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SAN Last Update 2011.04.28 1.11.0 Copyright 2000-2011 Kenneth M. Chipps Ph.D. www.chipps.com 1.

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Presentation on theme: "SAN Last Update 2011.04.28 1.11.0 Copyright 2000-2011 Kenneth M. Chipps Ph.D. www.chipps.com 1."— Presentation transcript:

1 SAN Last Update Copyright Kenneth M. Chipps Ph.D. 1

2 Objectives of This Section Learn –What a SAN is Copyright Kenneth M. Chipps Ph.D. 2

3 What is a SAN A SAN is a Storage Area Network It is used to remove data storage and backup from the servers on a local area network to a data storage and backup network that is separate from the local area network Copyright Kenneth M. Chipps Ph.D. 3

4 How SANs Are Used In general it is recommended for medium to large installations That is those that require storage over 1 TB A SAN is not an inexpensive solution as prices range in the $100,000 to $500,000 area Copyright Kenneth M. Chipps Ph.D. 4

5 How SANs Are Used Although lately some companies have put lower cost solutions on the market for $10,000 to $20,000, without the required storage devices however Here a slide from a presentation at Nanog 51 from January 2011 that shows common SAN sizes Copyright Kenneth M. Chipps Ph.D. 5

6 SAN Sizes Copyright Kenneth M. Chipps Ph.D. 6

7 Reasons for Interest in SANs There are several reasons this solution is being promoted at present First, as more and more servers are added to a server farm - in this case we are talking tens or hundreds of servers - the management of the data spread out among this many servers becomes quite difficult Copyright Kenneth M. Chipps Ph.D. 7

8 Reasons for Interest in SANs Second, by using a separate network all of the data transfer is taken off of the LAN, which reduces traffic on the LAN Last, backup traffic is also taken off the LAN This means the backup can take place at anytime, not just during off hours; of which there are fewer and fewer Copyright Kenneth M. Chipps Ph.D. 8

9 Operation The idea of a SAN is to remove the data from the servers and manage it from one location and one box As seen in the diagram below the Fibre Channel Disk Array holds all of the data regardless of its use Copyright Kenneth M. Chipps Ph.D. 9

10 Operation The applications that provide the means to share the data whether external or internal still operate on the same server, but the actual data resides on the Fibre Channel Disk Array box In this model backup is also done on a single box that is directly attached to the SAN the Tape Drive Cabinet Copyright Kenneth M. Chipps Ph.D. 10

11 Operation Copyright Kenneth M. Chipps Ph.D. 11

12 Operation SANs using Fibre Channel use block level protocols to access the storage devices just like directly attached storage devices This means operations are quite fast despite the increased distance from the storage device to the device that requested the data Copyright Kenneth M. Chipps Ph.D. 12

13 Equipment This approach requires the following equipment In each server a HBA - Host Bus Adaptor for the SAN is installed This provides a connection to the SAN much like a NIC provides a connection to a LAN Copyright Kenneth M. Chipps Ph.D. 13

14 Equipment The HBA connects to the disk array through a Fibre Channel Arbitrated Loop, a Fibre Channel Switch, Gigabit Ethernet, or SCSI using fiber or copper cable The data storage and tape drive boxes connect to this hub or switch as well A method to manage all of this is also required Copyright Kenneth M. Chipps Ph.D. 14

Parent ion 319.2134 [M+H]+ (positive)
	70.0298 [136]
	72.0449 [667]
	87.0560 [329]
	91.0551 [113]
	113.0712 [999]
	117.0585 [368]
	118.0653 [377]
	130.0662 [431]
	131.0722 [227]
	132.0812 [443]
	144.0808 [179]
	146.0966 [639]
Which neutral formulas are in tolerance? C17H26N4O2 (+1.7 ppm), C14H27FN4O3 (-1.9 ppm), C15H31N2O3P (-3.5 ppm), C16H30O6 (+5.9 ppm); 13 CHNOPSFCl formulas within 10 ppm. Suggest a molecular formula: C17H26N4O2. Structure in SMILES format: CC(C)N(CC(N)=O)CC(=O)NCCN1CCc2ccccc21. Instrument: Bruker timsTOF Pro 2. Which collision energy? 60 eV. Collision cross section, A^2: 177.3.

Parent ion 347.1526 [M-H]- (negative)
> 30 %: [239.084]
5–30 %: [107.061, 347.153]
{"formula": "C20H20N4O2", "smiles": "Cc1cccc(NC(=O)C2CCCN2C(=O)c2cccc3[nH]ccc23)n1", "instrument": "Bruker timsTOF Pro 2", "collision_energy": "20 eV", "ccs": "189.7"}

15 Cautions About SANs Although the components have been agreed on by all of the vendors competing in the SAN market the solutions are proprietary SANs are not standards based Interconnection of products from various vendors ranges from problematic to impossible This is very much a proprietary solution Copyright Kenneth M. Chipps Ph.D. 15

16 Fibre Channel v Ethernet When SANs were first developed Ethernet speeds and TCP/IP protocols were not up to the reliability levels required for massive data transfer, thus the development of Fibre Channel With the increase in Ethernet speeds coming on the market a migration to Ethernet is expected over the next few years Copyright Kenneth M. Chipps Ph.D. 16

17 Fibre Channel v Ethernet This technology currently goes by many names such as –Fibre Channel and iSCSI –Fibre Channel over Ethernet (FCoE) –Converged Enhanced Ethernet (CEE) –Data Center Ethernet (DCE) –Data Center Bridging (DCB) Copyright Kenneth M. Chipps Ph.D. 17

18 Fibre Channel v Ethernet These are all the same thing All of them are designed to make Ethernet act like a channel rather than a network This will allow for a single network regardless of the use Copyright Kenneth M. Chipps Ph.D. 18

19 Fibre Channel v Ethernet An article from Network World by Jon Olstik from April, 2011 argues that this transition will be sooner rather than later The points he makes include –Two years ago, I told my storage colleagues that the tipping point for FCoE momentum would be when 10GbE was selling for less than $500 per port and when Intel servers regularly shipped with 10GbE NICs Copyright Kenneth M. Chipps Ph.D. 19

20 Fibre Channel v Ethernet –That's roughly where we are today. Since demand for 10GbE is increasing, 10GbE server NICs will become the rule and switch price per port will drop driving more FCoE demand An informal poll he did at a conference elicited the following –Do you believe your organization will make Ethernet a standard transport for storage networking Copyright Kenneth M. Chipps Ph.D. 20

21 Fibre Channel v Ethernet 42% Yes, but no specific timeline at this point 32% Yes, we are doing this today 5% Yes, over the next months 21% No, we will continue to run separate networks for data and storage in the data center Copyright Kenneth M. Chipps Ph.D. 21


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